After months of angst-ridden tension, it’s finally here: The launch of my fourth book, third humanitarian aid novel, and part two of what I’m calling “The Humanitarian Fiction Trilogy” (Missionary, Mercenary, Mystic, Misfit was part one). Honor Among Thieves is now available for purchase in both paperback and Kindle format.
I have read all your books and I have to tell you I enjoyed this one the most. — Reader on Facebook
The online book tour begins now: Watch your favorite aid blogs for reviews over the next few weeks. I will cross-post reviews on my Facebook (also here, and here). Whatever you do, buy it and read it.
Thanks largely to a highly engaged group of beta readers, the consistent response to Honor Among Thieves is that it is the best aid novel (by me) so far. Of course I went out and asked a bunch of important people for blurbs (and one or two of them came through), but the real story comes from my core audience: Actual aid workers. On Facebook:
Best one yet! Mary-Anne is all grown up and professional! Tough issues for aid workers, well addressed in a non-preachy manner.
Or, on Amazon:
“Honor Among Thieves is more true life than I care to admit. J once again gets what it means to be a “aid worker”. The story is well told and gives the reader a peek behind the curtain of world of aid and development”
Yes, in Honor Among Thieves Mary-Anne is all grown up. Back at World Aid Corps (WAC) HQ, she’s tasked with planning a corporation-funded development project in rural Cambodia. Which is, predictably, where things begin to slip inevitably sideways. Issues of local versus expat, interracial relationships, amateur start-up NGOs, the value of qualitative analysis (it ain’t all RCTs), the question of whether development really helps at all, and the notion that things are almost never what they seem all make their presence felt in Honor Among Thieves.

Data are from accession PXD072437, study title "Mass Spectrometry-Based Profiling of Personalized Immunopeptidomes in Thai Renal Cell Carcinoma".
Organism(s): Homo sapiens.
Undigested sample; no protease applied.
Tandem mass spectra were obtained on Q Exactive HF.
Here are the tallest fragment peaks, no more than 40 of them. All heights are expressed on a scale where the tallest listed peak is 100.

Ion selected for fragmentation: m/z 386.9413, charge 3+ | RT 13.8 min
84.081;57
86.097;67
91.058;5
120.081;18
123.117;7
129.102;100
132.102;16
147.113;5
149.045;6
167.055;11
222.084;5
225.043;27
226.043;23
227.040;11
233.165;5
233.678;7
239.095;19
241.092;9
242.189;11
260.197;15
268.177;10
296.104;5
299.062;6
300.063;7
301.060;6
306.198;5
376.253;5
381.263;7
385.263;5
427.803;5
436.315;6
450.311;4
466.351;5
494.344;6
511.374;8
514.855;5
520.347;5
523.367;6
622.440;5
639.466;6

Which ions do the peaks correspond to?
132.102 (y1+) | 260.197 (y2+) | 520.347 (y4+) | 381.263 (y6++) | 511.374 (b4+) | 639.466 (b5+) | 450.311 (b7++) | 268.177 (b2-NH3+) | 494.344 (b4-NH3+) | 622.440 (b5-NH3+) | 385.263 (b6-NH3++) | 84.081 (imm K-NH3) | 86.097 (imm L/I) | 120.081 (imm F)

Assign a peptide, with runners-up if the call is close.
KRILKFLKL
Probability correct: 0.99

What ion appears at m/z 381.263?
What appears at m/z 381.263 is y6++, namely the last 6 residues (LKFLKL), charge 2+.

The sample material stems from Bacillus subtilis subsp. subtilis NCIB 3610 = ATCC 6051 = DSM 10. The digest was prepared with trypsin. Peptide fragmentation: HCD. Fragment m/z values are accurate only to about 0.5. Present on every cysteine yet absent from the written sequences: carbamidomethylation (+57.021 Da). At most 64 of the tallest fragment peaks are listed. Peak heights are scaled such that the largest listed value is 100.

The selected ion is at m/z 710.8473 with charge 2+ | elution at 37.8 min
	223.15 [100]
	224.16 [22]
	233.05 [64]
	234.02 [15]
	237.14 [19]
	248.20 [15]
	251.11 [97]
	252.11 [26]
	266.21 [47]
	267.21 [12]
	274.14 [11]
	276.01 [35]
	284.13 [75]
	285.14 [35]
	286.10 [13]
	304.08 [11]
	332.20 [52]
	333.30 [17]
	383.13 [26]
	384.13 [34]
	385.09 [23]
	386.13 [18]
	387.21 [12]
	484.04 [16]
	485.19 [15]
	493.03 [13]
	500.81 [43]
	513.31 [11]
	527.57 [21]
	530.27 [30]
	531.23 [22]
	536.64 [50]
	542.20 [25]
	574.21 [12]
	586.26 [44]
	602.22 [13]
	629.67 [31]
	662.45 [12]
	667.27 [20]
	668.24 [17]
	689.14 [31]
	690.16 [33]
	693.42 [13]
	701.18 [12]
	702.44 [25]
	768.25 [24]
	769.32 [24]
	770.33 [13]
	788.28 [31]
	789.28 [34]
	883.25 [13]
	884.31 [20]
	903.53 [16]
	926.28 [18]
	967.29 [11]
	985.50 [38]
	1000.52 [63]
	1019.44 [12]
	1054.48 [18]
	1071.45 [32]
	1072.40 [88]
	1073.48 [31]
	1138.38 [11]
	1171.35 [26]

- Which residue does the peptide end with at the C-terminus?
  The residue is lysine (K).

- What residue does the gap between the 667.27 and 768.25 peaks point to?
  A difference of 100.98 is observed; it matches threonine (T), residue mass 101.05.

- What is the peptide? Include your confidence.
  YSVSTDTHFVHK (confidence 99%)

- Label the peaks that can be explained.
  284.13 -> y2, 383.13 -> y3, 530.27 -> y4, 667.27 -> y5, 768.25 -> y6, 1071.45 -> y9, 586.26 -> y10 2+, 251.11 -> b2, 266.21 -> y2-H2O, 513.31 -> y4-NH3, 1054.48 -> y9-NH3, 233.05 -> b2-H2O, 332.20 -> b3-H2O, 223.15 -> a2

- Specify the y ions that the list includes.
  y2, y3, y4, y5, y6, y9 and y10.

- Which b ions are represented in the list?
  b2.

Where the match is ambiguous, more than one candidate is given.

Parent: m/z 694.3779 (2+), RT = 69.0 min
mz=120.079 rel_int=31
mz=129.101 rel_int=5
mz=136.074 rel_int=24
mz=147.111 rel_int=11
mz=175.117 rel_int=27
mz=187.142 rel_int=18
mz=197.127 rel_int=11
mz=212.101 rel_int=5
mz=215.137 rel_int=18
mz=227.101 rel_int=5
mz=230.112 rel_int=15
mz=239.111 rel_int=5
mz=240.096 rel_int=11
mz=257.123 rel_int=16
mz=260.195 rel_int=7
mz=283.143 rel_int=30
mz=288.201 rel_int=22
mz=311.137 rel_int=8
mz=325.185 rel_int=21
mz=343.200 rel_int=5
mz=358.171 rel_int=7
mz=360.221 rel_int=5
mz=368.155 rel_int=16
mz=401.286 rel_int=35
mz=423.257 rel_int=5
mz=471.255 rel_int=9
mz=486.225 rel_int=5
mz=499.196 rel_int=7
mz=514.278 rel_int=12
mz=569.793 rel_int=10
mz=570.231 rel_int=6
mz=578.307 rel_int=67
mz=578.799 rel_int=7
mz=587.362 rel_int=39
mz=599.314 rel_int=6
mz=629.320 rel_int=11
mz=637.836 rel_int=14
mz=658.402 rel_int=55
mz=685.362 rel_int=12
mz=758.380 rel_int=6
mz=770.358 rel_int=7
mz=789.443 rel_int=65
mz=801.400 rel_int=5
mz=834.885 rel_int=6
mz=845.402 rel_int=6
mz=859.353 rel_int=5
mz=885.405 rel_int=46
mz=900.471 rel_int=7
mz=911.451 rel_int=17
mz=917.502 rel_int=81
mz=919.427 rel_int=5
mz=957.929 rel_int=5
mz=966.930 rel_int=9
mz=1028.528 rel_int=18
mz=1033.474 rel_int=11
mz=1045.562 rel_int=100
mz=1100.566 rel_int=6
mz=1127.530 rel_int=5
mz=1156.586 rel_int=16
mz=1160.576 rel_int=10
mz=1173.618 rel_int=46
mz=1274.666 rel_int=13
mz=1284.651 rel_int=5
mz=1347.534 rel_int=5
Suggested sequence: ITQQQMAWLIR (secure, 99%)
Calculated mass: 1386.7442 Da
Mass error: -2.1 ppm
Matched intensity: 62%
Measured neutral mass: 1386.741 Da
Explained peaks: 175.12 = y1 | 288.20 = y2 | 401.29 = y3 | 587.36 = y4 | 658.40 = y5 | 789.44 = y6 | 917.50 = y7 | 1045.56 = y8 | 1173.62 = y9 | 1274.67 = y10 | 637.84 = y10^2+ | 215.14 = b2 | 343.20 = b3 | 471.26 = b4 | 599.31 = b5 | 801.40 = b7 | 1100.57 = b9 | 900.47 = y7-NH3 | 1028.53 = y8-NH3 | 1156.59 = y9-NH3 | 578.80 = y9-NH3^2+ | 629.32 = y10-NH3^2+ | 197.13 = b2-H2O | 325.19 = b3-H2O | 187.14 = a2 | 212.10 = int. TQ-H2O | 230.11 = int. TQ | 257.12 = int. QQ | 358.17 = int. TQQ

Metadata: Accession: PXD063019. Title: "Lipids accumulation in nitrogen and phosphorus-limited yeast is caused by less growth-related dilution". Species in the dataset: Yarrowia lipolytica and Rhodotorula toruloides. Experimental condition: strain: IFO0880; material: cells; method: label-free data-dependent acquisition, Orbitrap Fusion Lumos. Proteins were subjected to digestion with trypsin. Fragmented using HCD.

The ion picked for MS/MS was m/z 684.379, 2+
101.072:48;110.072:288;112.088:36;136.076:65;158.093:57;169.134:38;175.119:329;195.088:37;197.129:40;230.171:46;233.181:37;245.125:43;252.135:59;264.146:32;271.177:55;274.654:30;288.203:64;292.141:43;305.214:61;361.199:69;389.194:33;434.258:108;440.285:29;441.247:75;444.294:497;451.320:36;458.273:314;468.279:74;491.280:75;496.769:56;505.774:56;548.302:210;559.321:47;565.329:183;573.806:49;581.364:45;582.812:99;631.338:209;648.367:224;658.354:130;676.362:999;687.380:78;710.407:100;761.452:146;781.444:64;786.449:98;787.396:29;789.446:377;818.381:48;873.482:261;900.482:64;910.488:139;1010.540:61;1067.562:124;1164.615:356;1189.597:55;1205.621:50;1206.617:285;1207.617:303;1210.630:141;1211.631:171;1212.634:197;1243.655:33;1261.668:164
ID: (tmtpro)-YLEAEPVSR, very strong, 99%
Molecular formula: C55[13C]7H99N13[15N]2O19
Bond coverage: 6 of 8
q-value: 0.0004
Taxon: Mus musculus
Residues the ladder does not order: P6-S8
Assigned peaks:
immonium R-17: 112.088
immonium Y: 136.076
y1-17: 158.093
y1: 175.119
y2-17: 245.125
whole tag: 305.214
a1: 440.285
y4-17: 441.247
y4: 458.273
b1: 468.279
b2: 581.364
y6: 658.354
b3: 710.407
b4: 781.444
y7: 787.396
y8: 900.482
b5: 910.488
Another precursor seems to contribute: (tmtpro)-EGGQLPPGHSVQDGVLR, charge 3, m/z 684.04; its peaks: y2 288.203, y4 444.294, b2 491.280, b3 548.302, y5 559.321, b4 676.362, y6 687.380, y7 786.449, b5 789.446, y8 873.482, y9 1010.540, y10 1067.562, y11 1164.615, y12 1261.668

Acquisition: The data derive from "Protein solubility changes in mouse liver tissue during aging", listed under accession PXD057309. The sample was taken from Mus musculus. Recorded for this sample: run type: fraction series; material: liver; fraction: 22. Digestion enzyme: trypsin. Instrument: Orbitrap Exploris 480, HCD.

But beyond any deep introspection or laying bare the mysteries of the aid world, more than anything else, Honor Among Thieves is meant to be read and enjoyed by aid workers. You.
Confession: While it’s true that none of the characters in any of my novels are real people, I suppose now is as good a time as any to come clean and let you know that every one of my novels does include a cameo by someone real. In Disastrous Passion it was “Miss Sundress” in Chapter 30 (I’m not gonna tell you her name, but she is a real aid worker, and she really did crash Micky Martelli’s innaguration party). In Missionary, Mercenary, Mystic, Misfit it was Billy-Bob the goat. And in Honor Among Thieves, it’s the mysterious, coffee-guzzling “Ed” in Chapter 22.
“At that moment, before Frank could explain the etymology of Con Chim, a tall, slim Western man wearing aviator sunglasses stepped through the front door. He wore lightly faded jeans and an untucked slim-fitting button-down shirt. An easy smile was complemented by an unruly shock of dark hair that Mary-Anne immediately assumed had been intentionally grown for gelling into a faux hawk.”
Think you know who Ed is for real? Post your answer on the World Aid Corps Facebook page. And of course, tweet @ the real Ed!
Get a free copy of Honor Among Thieves! My usual blogosphere offer is open. Are you too poor to afford the Kindle version of Honor Among Thieves? You can get a free PDF in exchange for your promise to post a review on your blog (so, you’d need to have a blog…). It’s the honor system. Check here (“Editorial Reviews”) for details.
Honor Among Thieves is enabled for purchase across the entire Amazon universe. The print version is also available at CreateSpace (here).
But I only use an iPad. How can I read Honor Among Thieves? If you absolutely cannot bring yourself to use the free Kindle app on your device, email me at evilgenius.main(at)gmail(dot)com, include a copy of your e-receipt from purchasing on Amazon, and I’ll send you a PDF.
Honor Among Thieves
Published 15 March, 2015 by Evil Genius Publishing, LLC.
6” X 9”